Crime

Louisiana’s largest rice market threatened by Haiti instability

CROWLEY, La. (KLFY) Stability for the rice market is being threatened in the Caribbean. Louisiana and the U.S. export more long-grain milled rice to Haiti than anywhere else in the world.

A rice producer in Crowley told News 10 what challenges they are facing because of Haiti’s disasters and unrest. Supreme Rice admitted the security for their Haiti exports has deteriorated for years, but the last three months have especially impacted them.

“It’s slowed us down, but we are getting rice in there,” stated Supreme Rice Vice President John Morgan.

The impoverished country of Haiti relies on U.S. imports of rice for most of its calories. That’s why despite riots, a presidential assassination, and an earthquake, rice has found a way into Port-au-Prince.

Morgan says achieving the export is not always easy.

“There’s been challenges where we’ve either had to stop unloading vessels because of violence, take vessels out of port, and bring them somewhere else,” Morgan explained.

He shared Haiti disbanded its military decades ago and national police have kept the peace since. However, according to Morgan recently “It’s a little like the Wild, Wild West.”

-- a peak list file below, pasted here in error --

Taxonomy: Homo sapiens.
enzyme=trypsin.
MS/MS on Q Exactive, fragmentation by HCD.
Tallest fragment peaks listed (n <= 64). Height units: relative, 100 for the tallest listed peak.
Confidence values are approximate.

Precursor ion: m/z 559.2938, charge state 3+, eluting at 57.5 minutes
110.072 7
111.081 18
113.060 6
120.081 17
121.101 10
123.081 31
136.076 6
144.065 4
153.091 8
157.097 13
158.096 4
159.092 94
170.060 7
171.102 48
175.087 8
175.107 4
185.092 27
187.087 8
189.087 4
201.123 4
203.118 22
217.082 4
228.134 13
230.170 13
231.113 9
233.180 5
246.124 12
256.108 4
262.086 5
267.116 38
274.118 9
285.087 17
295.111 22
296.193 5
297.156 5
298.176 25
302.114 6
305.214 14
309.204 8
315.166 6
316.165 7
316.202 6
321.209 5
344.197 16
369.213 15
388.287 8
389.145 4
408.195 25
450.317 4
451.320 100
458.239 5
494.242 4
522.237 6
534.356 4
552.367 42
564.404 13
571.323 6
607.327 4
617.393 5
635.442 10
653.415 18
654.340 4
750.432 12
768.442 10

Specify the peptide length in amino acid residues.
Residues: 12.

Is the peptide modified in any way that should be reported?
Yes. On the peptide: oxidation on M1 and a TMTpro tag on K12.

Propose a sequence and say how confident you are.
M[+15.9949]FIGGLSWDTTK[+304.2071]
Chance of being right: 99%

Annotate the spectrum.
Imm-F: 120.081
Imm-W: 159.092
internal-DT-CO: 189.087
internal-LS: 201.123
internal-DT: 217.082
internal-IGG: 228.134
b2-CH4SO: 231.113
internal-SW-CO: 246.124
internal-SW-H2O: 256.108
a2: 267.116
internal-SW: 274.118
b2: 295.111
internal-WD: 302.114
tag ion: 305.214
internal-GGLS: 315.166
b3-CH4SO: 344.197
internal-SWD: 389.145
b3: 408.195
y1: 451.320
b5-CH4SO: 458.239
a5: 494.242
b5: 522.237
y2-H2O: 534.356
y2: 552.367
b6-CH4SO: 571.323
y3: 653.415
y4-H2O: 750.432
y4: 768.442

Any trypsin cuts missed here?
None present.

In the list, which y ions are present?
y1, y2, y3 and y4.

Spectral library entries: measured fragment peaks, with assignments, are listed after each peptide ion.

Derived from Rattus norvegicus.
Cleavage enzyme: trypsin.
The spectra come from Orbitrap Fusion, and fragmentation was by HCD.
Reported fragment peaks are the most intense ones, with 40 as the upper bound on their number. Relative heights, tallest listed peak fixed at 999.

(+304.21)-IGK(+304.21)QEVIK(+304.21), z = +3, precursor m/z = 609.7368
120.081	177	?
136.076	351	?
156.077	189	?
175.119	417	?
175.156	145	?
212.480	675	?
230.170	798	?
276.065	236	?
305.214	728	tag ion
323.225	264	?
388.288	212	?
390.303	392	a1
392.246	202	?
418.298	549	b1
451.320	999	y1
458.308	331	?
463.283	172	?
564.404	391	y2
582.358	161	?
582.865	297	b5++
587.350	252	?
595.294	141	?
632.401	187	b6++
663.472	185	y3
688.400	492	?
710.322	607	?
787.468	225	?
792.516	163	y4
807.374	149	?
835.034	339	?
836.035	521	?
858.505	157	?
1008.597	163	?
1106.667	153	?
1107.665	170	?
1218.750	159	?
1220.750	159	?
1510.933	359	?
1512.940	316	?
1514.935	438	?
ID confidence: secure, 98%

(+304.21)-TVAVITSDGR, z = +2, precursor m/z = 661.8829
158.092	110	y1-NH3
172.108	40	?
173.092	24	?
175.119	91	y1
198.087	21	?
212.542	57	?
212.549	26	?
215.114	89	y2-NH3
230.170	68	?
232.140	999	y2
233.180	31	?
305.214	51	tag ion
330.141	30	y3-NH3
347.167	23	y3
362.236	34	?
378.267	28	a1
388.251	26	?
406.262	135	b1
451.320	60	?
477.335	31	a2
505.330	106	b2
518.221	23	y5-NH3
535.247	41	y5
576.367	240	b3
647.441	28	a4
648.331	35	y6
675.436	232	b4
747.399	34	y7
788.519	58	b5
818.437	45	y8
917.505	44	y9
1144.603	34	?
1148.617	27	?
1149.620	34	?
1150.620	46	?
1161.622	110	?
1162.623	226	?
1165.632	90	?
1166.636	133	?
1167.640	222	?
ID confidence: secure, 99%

In July, Congressman Clay Higgins wrote the Bureau of Democracy, Human Rights, and Labor a letter saying in part, “(rice) shipments are prioritized as targets by local gangs and even hired, armed security is unable to prevent theft.”

Morgan stated, “Historically gangs in the city did not have the means to challenge the police. Now it seems like they not only have the means, but they may be outgunning the police.”

About one out of every three grains of rice produced by Louisiana goes directly to Haiti Morgan added. At Supreme Rice, Haiti used to buy more than half of what they produce
but constant efforts to expand stateside have helped the company diversify stateside to where Haiti makes up 25% of their business.

“It’s extremely important to South Louisiana, and I don’t think people understand or realize,” Morgan expressed. It’s our best market. We have a vested interest in it, but we also should have a vested interest in a country that is right at our doorstep.”

Haiti did attempt to restore some stability with an election last month, but it’s been postponed with no date set. Morgan said people Supreme Rice works with in the country fear if there is an election, they’d likely be unfair due to coercion at the ballot box.

Written by Neale Zeringue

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